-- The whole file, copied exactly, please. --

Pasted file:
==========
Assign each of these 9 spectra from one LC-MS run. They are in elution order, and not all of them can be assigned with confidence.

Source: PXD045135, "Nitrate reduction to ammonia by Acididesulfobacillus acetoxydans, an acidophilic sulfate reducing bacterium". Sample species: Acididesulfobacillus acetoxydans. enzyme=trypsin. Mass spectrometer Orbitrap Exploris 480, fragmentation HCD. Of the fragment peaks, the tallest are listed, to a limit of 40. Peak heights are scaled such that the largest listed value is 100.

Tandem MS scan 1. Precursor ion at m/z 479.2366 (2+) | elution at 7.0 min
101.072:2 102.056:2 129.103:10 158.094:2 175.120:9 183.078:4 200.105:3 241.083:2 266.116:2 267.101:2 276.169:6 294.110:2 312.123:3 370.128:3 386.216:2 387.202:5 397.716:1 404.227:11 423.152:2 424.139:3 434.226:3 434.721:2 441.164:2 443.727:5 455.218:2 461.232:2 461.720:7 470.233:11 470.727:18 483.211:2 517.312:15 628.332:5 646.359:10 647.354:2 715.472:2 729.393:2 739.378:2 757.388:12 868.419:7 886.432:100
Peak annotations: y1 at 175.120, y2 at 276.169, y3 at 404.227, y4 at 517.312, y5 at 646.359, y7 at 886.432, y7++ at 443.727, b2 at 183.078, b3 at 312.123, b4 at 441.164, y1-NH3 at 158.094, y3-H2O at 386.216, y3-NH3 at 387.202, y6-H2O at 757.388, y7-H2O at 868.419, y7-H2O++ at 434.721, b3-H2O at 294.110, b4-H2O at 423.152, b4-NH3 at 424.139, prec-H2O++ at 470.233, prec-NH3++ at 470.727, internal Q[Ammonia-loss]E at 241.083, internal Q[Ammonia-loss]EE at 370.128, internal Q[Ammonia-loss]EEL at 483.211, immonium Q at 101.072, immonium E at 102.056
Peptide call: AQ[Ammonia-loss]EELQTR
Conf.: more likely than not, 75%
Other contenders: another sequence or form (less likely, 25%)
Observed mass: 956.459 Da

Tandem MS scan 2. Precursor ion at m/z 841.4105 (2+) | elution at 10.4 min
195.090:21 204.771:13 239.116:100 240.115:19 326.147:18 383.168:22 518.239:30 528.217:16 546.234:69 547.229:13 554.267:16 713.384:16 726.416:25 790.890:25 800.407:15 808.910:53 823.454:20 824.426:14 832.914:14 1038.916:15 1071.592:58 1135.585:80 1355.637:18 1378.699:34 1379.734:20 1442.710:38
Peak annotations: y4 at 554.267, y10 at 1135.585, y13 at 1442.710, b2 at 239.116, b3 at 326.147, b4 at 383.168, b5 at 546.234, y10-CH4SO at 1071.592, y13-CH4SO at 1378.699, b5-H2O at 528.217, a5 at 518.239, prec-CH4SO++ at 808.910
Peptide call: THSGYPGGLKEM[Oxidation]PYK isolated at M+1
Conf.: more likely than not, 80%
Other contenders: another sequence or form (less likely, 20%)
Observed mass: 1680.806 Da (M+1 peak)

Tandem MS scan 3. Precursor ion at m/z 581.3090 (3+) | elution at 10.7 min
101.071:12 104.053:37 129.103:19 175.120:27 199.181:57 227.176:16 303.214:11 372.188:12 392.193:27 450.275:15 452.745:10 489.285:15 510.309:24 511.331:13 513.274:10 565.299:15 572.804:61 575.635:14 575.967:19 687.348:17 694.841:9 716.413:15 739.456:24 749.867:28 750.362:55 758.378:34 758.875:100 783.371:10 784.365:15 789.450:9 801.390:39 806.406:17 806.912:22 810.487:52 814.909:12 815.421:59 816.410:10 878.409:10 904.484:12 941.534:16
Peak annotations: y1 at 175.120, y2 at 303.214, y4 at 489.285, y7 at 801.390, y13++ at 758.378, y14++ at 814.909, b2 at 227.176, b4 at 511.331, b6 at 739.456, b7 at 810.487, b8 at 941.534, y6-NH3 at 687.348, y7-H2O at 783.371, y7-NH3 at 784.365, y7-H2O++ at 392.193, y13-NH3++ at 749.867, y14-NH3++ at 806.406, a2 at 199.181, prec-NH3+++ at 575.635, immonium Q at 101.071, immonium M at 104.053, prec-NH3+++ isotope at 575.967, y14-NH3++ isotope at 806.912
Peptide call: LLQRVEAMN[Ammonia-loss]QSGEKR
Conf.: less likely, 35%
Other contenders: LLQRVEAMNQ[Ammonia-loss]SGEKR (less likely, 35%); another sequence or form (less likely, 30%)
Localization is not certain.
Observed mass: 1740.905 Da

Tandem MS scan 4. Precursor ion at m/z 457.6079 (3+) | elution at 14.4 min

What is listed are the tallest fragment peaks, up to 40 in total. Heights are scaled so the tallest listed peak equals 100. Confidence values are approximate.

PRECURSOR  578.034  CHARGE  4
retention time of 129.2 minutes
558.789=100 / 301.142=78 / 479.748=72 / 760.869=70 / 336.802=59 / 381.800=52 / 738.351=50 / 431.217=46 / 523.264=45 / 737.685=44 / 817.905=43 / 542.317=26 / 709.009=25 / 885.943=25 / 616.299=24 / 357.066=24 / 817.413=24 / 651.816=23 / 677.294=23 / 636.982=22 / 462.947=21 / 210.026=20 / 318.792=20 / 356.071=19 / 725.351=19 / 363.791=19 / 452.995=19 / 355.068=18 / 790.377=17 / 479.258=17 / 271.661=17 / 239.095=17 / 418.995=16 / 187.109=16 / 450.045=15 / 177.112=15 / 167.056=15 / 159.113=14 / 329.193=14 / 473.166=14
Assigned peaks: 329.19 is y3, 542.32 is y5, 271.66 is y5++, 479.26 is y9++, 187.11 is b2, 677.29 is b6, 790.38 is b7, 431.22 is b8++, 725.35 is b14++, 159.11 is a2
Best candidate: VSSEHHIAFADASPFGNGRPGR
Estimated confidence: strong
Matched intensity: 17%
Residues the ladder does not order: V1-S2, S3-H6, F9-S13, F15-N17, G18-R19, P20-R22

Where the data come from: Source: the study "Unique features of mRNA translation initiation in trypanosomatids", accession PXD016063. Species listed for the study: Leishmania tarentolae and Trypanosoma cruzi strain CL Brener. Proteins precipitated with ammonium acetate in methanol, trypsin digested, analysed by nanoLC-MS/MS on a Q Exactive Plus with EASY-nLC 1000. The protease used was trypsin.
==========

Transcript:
Assign each of these 9 spectra from one LC-MS run. They are in elution order, and not all of them can be assigned with confidence.

Source: PXD045135, "Nitrate reduction to ammonia by Acididesulfobacillus acetoxydans, an acidophilic sulfate reducing bacterium". Sample species: Acididesulfobacillus acetoxydans. enzyme=trypsin. Mass spectrometer Orbitrap Exploris 480, fragmentation HCD. Of the fragment peaks, the tallest are listed, to a limit of 40. Peak heights are scaled such that the largest listed value is 100.

Tandem MS scan 1. Precursor ion at m/z 479.2366 (2+) | elution at 7.0 min
101.072:2 102.056:2 129.103:10 158.094:2 175.120:9 183.078:4 200.105:3 241.083:2 266.116:2 267.101:2 276.169:6 294.110:2 312.123:3 370.128:3 386.216:2 387.202:5 397.716:1 404.227:11 423.152:2 424.139:3 434.226:3 434.721:2 441.164:2 443.727:5 455.218:2 461.232:2 461.720:7 470.233:11 470.727:18 483.211:2 517.312:15 628.332:5 646.359:10 647.354:2 715.472:2 729.393:2 739.378:2 757.388:12 868.419:7 886.432:100
Peak annotations: y1 at 175.120, y2 at 276.169, y3 at 404.227, y4 at 517.312, y5 at 646.359, y7 at 886.432, y7++ at 443.727, b2 at 183.078, b3 at 312.123, b4 at 441.164, y1-NH3 at 158.094, y3-H2O at 386.216, y3-NH3 at 387.202, y6-H2O at 757.388, y7-H2O at 868.419, y7-H2O++ at 434.721, b3-H2O at 294.110, b4-H2O at 423.152, b4-NH3 at 424.139, prec-H2O++ at 470.233, prec-NH3++ at 470.727, internal Q[Ammonia-loss]E at 241.083, internal Q[Ammonia-loss]EE at 370.128, internal Q[Ammonia-loss]EEL at 483.211, immonium Q at 101.072, immonium E at 102.056
Peptide call: AQ[Ammonia-loss]EELQTR
Conf.: more likely than not, 75%
Other contenders: another sequence or form (less likely, 25%)
Observed mass: 956.459 Da

Tandem MS scan 2. Precursor ion at m/z 841.4105 (2+) | elution at 10.4 min
195.090:21 204.771:13 239.116:100 240.115:19 326.147:18 383.168:22 518.239:30 528.217:16 546.234:69 547.229:13 554.267:16 713.384:16 726.416:25 790.890:25 800.407:15 808.910:53 823.454:20 824.426:14 832.914:14 1038.916:15 1071.592:58 1135.585:80 1355.637:18 1378.699:34 1379.734:20 1442.710:38
Peak annotations: y4 at 554.267, y10 at 1135.585, y13 at 1442.710, b2 at 239.116, b3 at 326.147, b4 at 383.168, b5 at 546.234, y10-CH4SO at 1071.592, y13-CH4SO at 1378.699, b5-H2O at 528.217, a5 at 518.239, prec-CH4SO++ at 808.910
Peptide call: THSGYPGGLKEM[Oxidation]PYK isolated at M+1
Conf.: more likely than not, 80%
Other contenders: another sequence or form (less likely, 20%)
Observed mass: 1680.806 Da (M+1 peak)

Tandem MS scan 3. Precursor ion at m/z 581.3090 (3+) | elution at 10.7 min
101.071:12 104.053:37 129.103:19 175.120:27 199.181:57 227.176:16 303.214:11 372.188:12 392.193:27 450.275:15 452.745:10 489.285:15 510.309:24 511.331:13 513.274:10 565.299:15 572.804:61 575.635:14 575.967:19 687.348:17 694.841:9 716.413:15 739.456:24 749.867:28 750.362:55 758.378:34 758.875:100 783.371:10 784.365:15 789.450:9 801.390:39 806.406:17 806.912:22 810.487:52 814.909:12 815.421:59 816.410:10 878.409:10 904.484:12 941.534:16
Peak annotations: y1 at 175.120, y2 at 303.214, y4 at 489.285, y7 at 801.390, y13++ at 758.378, y14++ at 814.909, b2 at 227.176, b4 at 511.331, b6 at 739.456, b7 at 810.487, b8 at 941.534, y6-NH3 at 687.348, y7-H2O at 783.371, y7-NH3 at 784.365, y7-H2O++ at 392.193, y13-NH3++ at 749.867, y14-NH3++ at 806.406, a2 at 199.181, prec-NH3+++ at 575.635, immonium Q at 101.071, immonium M at 104.053, prec-NH3+++ isotope at 575.967, y14-NH3++ isotope at 806.912
Peptide call: LLQRVEAMN[Ammonia-loss]QSGEKR
Conf.: less likely, 35%
Other contenders: LLQRVEAMNQ[Ammonia-loss]SGEKR (less likely, 35%); another sequence or form (less likely, 30%)
Localization is not certain.
Observed mass: 1740.905 Da

Tandem MS scan 4. Precursor ion at m/z 457.6079 (3+) | elution at 14.4 min

What is listed are the tallest fragment peaks, up to 40 in total. Heights are scaled so the tallest listed peak equals 100. Confidence values are approximate.

PRECURSOR  578.034  CHARGE  4
retention time of 129.2 minutes
558.789=100 / 301.142=78 / 479.748=72 / 760.869=70 / 336.802=59 / 381.800=52 / 738.351=50 / 431.217=46 / 523.264=45 / 737.685=44 / 817.905=43 / 542.317=26 / 709.009=25 / 885.943=25 / 616.299=24 / 357.066=24 / 817.413=24 / 651.816=23 / 677.294=23 / 636.982=22 / 462.947=21 / 210.026=20 / 318.792=20 / 356.071=19 / 725.351=19 / 363.791=19 / 452.995=19 / 355.068=18 / 790.377=17 / 479.258=17 / 271.661=17 / 239.095=17 / 418.995=16 / 187.109=16 / 450.045=15 / 177.112=15 / 167.056=15 / 159.113=14 / 329.193=14 / 473.166=14
Assigned peaks: 329.19 is y3, 542.32 is y5, 271.66 is y5++, 479.26 is y9++, 187.11 is b2, 677.29 is b6, 790.38 is b7, 431.22 is b8++, 725.35 is b14++, 159.11 is a2
Best candidate: VSSEHHIAFADASPFGNGRPGR
Estimated confidence: strong
Matched intensity: 17%
Residues the ladder does not order: V1-S2, S3-H6, F9-S13, F15-N17, G18-R19, P20-R22

Where the data come from: Source: the study "Unique features of mRNA translation initiation in trypanosomatids", accession PXD016063. Species listed for the study: Leishmania tarentolae and Trypanosoma cruzi strain CL Brener. Proteins precipitated with ammonium acetate in methanol, trypsin digested, analysed by nanoLC-MS/MS on a Q Exactive Plus with EASY-nLC 1000. The protease used was trypsin.